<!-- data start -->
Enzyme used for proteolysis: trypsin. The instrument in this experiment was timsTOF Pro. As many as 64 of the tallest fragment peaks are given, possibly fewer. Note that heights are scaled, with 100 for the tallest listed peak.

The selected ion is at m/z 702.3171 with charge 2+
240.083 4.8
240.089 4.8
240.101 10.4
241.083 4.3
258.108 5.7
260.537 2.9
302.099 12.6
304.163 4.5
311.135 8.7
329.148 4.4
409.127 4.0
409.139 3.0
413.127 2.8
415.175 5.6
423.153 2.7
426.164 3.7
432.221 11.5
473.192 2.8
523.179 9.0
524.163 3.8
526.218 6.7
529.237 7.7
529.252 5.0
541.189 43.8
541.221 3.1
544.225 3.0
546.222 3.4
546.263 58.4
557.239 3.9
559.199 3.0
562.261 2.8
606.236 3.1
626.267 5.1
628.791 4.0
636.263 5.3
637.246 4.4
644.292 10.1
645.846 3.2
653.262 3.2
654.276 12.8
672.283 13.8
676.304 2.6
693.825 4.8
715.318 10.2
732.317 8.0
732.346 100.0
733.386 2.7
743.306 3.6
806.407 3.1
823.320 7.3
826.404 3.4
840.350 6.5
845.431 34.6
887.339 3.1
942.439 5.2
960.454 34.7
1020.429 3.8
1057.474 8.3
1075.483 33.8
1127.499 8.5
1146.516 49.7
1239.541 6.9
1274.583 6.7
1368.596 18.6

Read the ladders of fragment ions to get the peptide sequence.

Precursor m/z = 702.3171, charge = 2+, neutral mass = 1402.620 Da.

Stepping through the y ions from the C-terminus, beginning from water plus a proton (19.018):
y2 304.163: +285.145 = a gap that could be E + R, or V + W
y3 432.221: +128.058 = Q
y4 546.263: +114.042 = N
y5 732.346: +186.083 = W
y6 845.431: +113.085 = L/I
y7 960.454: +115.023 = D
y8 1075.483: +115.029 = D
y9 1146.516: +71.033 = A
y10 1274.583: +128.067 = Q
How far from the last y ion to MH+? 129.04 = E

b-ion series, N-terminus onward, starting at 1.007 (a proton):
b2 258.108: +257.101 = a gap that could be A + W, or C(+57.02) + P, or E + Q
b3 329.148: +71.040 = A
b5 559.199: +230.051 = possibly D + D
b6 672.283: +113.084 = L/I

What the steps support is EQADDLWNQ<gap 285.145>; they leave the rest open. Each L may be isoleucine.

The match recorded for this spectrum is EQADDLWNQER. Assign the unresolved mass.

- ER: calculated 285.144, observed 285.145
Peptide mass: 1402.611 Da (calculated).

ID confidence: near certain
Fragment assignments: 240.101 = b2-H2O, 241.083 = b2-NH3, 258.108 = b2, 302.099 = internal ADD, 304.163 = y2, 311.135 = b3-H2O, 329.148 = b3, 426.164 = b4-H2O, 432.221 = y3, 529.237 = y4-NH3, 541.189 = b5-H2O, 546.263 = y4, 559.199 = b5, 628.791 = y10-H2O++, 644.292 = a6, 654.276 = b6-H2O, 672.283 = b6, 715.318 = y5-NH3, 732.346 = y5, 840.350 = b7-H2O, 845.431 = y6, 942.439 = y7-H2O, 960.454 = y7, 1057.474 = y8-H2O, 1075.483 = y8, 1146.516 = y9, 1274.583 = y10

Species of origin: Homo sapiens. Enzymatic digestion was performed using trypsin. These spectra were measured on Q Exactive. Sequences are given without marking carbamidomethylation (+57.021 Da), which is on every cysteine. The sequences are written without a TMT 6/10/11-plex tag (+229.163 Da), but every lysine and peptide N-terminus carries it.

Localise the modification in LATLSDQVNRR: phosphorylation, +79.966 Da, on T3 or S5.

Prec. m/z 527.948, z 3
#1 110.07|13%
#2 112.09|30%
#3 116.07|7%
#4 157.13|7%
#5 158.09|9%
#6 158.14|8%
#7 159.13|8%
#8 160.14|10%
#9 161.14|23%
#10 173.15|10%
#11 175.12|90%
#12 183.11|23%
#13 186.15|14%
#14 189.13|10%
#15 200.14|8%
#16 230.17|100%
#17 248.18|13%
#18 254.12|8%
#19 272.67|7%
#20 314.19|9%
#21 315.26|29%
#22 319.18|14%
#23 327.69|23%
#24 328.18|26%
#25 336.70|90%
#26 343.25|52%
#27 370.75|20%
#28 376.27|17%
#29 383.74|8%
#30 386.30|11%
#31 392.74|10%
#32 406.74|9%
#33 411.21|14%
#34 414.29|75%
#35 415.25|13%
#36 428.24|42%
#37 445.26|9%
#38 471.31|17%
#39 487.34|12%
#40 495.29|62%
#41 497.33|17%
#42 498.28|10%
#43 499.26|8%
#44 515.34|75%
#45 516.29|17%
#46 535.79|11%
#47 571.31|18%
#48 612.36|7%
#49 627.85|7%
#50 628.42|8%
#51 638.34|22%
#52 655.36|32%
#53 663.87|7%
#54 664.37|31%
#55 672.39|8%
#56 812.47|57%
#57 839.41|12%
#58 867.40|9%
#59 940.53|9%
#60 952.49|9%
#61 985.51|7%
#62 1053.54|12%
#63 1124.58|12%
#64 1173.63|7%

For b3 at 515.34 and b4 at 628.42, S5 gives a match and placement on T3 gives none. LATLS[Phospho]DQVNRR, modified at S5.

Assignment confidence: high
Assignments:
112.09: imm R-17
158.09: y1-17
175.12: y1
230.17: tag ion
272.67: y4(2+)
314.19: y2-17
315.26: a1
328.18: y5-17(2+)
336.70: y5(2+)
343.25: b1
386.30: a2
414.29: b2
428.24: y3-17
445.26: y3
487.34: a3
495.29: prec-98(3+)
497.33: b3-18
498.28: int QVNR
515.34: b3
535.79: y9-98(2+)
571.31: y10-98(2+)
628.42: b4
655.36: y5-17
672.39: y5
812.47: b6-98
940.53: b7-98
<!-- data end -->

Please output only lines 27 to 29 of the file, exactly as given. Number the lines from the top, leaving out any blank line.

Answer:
541.221 3.1
544.225 3.0
546.222 3.4